However, during the conference Turnbull did commit to doubling Australia’s investment in clean energy research and development as part of a global research and development fund announced by Bill Gates, in partnership with several technology innovation companies and countries. Each of the 20 participating countries (including Australia) will seek to double its state-directed clean energy research and development investment over the next five years. The details of Australia’s commitment are expected to be laid out in an innovation statement next week.
While funding for research is always welcome, we must also remember that there is no need to wait to develop solutions to tackle climate change – we have solutions already! Indeed, ClimateWorks analysis in 2014 found that Australia could achieve net zero carbon emissions by 2050 using all existing technology and maintaining economic prosperity.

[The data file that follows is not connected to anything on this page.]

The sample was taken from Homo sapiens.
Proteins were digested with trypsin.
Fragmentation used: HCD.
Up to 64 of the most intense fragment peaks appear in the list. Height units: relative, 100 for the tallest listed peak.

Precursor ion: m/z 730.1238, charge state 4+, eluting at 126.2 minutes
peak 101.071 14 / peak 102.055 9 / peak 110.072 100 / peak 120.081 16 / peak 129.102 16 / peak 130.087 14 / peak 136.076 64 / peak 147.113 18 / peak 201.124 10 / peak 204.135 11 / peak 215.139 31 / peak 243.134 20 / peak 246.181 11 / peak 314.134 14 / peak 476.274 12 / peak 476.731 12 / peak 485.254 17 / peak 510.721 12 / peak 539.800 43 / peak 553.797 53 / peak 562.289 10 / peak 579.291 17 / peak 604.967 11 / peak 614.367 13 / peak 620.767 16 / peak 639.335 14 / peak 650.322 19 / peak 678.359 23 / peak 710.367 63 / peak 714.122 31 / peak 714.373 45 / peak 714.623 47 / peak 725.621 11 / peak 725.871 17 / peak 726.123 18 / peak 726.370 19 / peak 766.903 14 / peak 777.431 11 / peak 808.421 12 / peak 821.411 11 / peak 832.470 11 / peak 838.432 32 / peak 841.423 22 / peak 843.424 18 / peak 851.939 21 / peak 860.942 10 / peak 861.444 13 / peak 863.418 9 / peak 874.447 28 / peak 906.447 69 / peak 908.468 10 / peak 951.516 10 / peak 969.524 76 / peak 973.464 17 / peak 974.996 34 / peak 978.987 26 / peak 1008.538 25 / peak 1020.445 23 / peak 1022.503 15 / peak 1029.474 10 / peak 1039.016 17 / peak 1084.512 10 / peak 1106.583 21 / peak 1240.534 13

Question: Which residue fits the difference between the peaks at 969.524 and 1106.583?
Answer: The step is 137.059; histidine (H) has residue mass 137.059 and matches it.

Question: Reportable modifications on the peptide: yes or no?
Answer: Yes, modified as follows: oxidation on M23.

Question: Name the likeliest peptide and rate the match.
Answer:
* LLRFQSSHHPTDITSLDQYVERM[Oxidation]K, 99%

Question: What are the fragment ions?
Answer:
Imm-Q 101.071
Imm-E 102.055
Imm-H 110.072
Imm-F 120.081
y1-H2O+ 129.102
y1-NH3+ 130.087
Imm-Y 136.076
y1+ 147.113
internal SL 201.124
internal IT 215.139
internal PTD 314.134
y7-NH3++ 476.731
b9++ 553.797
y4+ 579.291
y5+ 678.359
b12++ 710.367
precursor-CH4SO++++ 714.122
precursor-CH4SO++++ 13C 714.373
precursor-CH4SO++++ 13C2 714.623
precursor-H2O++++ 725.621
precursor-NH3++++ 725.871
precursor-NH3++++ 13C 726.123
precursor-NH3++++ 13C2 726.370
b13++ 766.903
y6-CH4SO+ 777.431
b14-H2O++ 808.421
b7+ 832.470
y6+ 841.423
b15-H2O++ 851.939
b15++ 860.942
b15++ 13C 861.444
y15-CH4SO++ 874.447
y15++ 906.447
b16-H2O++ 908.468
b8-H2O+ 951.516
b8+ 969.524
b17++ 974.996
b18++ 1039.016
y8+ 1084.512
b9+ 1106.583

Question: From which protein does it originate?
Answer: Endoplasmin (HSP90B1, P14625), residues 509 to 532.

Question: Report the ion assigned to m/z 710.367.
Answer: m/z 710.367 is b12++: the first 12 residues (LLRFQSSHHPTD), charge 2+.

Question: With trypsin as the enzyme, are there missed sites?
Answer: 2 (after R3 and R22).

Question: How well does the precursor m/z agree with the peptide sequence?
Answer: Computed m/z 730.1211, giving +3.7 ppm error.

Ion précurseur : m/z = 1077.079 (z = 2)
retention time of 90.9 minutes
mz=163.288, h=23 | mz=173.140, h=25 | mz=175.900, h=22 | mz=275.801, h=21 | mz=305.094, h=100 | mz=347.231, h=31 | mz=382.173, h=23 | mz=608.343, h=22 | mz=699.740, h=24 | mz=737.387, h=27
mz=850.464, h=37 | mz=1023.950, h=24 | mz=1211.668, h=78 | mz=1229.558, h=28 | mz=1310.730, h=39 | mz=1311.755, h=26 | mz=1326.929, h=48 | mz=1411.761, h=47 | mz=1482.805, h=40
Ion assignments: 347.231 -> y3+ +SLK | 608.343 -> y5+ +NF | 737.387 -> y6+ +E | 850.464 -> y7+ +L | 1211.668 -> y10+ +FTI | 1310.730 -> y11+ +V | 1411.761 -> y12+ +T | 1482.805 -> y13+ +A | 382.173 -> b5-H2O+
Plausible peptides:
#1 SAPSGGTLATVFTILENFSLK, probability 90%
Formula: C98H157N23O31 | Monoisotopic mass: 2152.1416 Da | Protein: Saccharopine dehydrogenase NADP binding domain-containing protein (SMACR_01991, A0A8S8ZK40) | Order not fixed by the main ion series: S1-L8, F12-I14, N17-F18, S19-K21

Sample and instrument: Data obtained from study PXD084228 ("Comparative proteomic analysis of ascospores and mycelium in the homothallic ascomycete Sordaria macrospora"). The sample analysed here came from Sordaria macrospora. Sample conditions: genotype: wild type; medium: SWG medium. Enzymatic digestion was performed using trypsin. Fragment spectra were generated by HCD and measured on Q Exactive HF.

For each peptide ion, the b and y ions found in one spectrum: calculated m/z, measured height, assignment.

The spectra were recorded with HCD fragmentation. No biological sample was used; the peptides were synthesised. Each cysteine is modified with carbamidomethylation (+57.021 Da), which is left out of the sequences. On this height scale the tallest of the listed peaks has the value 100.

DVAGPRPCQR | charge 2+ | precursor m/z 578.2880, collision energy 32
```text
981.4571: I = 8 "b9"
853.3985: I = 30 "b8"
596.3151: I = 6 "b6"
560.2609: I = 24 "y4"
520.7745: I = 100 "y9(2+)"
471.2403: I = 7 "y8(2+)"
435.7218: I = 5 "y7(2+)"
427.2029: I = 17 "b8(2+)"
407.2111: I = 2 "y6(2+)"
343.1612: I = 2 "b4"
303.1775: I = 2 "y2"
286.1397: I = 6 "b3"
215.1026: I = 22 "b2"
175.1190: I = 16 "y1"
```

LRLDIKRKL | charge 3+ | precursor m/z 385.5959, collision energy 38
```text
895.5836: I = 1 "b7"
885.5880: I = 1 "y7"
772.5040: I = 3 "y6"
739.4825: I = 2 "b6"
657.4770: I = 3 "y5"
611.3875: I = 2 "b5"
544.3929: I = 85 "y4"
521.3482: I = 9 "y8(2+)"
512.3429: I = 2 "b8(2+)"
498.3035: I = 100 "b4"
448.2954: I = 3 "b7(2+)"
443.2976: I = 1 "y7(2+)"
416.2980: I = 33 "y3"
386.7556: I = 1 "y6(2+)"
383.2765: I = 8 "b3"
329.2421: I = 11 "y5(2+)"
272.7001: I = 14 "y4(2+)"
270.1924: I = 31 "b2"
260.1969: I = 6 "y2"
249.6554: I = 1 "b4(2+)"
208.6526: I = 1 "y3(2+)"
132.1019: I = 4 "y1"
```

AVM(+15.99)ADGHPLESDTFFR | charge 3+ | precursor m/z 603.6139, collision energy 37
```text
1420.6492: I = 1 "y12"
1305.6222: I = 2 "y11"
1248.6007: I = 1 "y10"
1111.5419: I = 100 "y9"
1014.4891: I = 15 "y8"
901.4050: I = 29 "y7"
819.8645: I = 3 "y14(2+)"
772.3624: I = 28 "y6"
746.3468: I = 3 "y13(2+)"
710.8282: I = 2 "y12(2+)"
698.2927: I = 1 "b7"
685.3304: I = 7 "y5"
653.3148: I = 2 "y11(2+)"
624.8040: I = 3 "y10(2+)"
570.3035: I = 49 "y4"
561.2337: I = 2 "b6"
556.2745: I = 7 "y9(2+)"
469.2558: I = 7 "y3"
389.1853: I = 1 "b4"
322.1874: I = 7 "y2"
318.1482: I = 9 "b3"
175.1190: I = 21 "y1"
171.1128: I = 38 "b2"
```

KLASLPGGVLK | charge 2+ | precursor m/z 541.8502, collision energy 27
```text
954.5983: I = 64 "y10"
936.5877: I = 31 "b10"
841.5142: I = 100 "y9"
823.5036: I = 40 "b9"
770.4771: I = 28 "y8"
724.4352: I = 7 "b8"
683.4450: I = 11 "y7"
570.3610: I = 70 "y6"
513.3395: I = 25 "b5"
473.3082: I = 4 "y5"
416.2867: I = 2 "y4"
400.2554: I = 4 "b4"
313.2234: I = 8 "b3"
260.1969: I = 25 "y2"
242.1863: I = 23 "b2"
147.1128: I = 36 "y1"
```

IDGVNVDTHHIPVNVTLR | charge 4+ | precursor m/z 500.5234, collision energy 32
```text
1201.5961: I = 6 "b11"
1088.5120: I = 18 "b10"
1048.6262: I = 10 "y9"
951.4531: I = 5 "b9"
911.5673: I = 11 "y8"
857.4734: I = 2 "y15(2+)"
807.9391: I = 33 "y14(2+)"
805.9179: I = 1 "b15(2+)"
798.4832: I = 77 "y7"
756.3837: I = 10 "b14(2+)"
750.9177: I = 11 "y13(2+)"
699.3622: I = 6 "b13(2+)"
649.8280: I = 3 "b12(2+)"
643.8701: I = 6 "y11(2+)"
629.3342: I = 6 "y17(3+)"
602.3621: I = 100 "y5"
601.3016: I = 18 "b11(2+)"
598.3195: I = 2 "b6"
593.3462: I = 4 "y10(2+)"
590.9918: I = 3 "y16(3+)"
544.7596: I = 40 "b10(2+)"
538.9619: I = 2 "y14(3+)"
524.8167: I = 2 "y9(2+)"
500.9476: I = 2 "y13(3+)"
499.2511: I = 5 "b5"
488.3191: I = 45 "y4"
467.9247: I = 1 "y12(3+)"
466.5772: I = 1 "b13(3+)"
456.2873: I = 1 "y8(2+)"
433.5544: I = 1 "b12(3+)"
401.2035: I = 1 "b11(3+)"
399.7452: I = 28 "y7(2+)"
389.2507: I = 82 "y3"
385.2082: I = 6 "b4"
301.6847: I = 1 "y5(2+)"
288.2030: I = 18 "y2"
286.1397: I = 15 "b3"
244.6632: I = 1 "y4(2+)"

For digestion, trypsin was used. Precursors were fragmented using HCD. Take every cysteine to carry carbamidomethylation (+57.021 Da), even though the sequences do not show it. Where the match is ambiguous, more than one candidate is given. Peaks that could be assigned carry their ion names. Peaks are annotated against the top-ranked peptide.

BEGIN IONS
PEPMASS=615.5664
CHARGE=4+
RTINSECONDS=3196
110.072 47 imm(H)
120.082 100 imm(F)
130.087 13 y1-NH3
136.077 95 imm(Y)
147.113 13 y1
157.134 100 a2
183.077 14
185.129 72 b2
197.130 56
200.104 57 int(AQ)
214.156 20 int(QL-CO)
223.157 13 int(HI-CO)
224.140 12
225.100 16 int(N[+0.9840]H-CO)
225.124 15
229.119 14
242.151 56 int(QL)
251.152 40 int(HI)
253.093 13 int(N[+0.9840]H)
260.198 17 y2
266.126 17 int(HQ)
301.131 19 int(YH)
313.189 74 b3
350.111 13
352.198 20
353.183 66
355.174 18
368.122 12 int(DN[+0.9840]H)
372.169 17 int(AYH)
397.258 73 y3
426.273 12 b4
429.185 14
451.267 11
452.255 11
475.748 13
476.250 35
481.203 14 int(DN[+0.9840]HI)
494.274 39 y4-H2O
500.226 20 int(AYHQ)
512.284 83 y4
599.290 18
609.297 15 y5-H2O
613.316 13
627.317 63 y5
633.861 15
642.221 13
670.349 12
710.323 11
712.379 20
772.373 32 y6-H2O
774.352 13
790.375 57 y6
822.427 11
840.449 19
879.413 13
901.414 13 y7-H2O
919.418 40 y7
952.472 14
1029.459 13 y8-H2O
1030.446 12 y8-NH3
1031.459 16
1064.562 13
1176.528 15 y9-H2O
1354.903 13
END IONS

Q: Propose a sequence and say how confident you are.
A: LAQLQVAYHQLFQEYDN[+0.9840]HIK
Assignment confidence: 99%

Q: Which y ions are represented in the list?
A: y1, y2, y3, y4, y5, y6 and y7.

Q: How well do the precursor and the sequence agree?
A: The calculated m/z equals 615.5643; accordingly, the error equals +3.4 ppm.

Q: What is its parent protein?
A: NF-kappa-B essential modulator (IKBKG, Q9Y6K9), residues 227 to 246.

Earlier this year Australia became one of the only countries to legislate to reduce its commitment to renewable energy, with the federal government slashing the renewable energy target. This will cost the country an estimated $5-6 billion in lost investment by 2020. To tackle climate change, it is critical to put in place policies that will roll out existing renewable energy technologies, as well as the next phase of R&D.
What about an agreement?
The big question on a lot of people’s’ minds is whether an agreement will be reached – although there are a number of vexed issues, we’re optimistic that there will be an agreement out of the Paris talks. The nature and the scale of the agreement is what is up for grabs this week. So watch this space!
The other question, of course, is whether that agreement will be sufficient. The short answer here, is ‘no’. Action is coming late in the game and climate change is already upon us. But, the Paris agreement will be an important milestone, marking substantive change that is happening world wide. As you know, action will have to continue to accelerate if we’re going to avoid the worst impacts of climate change.
- Flickr user U.S. Embassy The Hague licensed under CC BY-ND 2.0
- Photo: AP (http://www.smh.com.au/environment/un-climate)